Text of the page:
How Do I Crate Train My Puppy or Dog?
Cookie is a pivotal part of her family's lives. See how professional trainer, Joanne Barrett helps this dog family grow stronger.
Where does your dog prefer to nap - under a table, desk or coat? Dogs feel secure in a small, enclosed space; it’s like a den to them. You can recreate that feel – and develop a healthy training environment – with a crate.
The Principle Behind Crate Training
Dogs like small, enclosed spaces because of the security it offers them. Crating is not “jailing” your dog, and the crate should never be used for punishment. Instead, it draws on your dog’s preference for small spaces and allows you an extra measure of control over your dog. If you practice preventative training, your dog will spend time in the crate when you aren’t around to set boundaries. Crates are also helpful when working to housetrain your dog. Dogs try not to eliminate in the same place where they sleep. If you keep your dog in a crate when you’re not together during housetraining, your dog will try to hold it until you let him out and take him outside. Your job is to keep a reasonable schedule with plenty of chances for your dog to eliminate and play.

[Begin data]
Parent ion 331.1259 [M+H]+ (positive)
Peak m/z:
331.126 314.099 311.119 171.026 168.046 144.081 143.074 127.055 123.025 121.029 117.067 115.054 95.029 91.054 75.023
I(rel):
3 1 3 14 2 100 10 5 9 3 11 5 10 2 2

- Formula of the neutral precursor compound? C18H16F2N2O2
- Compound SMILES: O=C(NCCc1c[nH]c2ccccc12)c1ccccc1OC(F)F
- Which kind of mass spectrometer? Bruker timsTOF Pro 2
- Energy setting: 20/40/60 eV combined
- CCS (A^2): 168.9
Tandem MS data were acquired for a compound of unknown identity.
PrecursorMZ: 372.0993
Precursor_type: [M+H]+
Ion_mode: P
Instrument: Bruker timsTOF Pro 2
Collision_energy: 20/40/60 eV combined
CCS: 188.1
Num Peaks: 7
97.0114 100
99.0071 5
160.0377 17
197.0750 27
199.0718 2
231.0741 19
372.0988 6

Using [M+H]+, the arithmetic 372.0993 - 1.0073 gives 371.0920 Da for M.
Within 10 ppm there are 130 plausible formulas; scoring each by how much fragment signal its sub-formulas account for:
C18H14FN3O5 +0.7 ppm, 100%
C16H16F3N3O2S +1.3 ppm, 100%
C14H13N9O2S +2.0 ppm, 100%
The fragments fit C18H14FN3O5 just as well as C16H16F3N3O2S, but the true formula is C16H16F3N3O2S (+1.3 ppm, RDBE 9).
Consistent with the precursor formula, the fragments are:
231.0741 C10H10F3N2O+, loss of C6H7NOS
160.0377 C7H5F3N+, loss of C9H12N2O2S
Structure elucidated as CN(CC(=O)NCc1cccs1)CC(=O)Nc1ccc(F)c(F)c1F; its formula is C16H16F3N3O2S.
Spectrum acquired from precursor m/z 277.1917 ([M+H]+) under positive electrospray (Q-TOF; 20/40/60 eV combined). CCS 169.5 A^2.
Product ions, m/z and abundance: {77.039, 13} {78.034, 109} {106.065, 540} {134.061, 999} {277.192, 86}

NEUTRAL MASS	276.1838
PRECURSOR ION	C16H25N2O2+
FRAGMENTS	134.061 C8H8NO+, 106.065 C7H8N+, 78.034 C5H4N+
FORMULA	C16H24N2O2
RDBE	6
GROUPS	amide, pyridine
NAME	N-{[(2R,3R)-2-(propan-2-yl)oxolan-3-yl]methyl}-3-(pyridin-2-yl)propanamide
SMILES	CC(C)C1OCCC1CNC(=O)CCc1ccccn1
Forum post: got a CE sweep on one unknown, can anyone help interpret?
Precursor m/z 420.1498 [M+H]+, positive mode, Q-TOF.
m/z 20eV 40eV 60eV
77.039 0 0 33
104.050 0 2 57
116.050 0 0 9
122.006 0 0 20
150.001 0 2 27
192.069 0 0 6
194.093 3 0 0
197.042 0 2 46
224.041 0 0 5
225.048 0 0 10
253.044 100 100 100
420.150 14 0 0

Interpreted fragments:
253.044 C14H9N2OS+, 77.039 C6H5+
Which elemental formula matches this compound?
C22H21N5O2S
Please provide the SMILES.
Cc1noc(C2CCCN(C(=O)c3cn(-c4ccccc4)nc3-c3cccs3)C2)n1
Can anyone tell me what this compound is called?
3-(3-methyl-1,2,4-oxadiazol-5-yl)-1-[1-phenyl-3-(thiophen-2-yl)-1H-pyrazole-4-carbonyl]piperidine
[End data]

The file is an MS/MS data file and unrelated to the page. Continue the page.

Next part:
You can teach an older dog new tricks, but know that crate training him will take a bit more time and patience.
Choosing a Crate
• Choose the right size crate for your dog. Your dog should have enough room to stand up, turn around and lie down - anything bigger and he may eliminate in one end and sleep in the other.
• Make the crate comfortable with a blanket or pad.
Practicing Crate Training
• Introduce your dog to the crate in a low-pressure situation, not when you’re about to leave. Leave the door open and let your dog explore.
• Remove all collars before you crate your dog.
• If he is frightened by the noise of a metal crate on a hard floor, put a towel or mat underneath the crate to muffle noise.
• Toss a treat – ideally a kibble of food – into the crate, then use a simple word like ”kennel” to get your dog to enter.
• Feeding your dog in the crate (with the door open) will create a positive association.
• Praise your dog and close the door. Then, open it after a few moments.
• Slowly increase the time your dog spends in the crate with the door closed.
• Don’t open the door because your dog whines; doing so will only teach him to whine more.
• A general rule for determining how long your puppy can be confined is one hour per age (in months), plus one hour. For example, most three-month old puppies can stay in their crates for four hours.
• Do NOT crate your dog for more than eight hours. It is unfair to leave a dog without a chance to eliminate or exercise any longer than that.
• The more confinement your dog has to cope with, the more exercise he needs daily. Crating is a tool that should never be used to avoid training, exercise and spending time with your dog.
Maintain a regular schedule of trips outdoors so he can relieve himself - and so the reason for the trip outside is clear, always take your dog on a leash to the same place and praise him when he eliminates.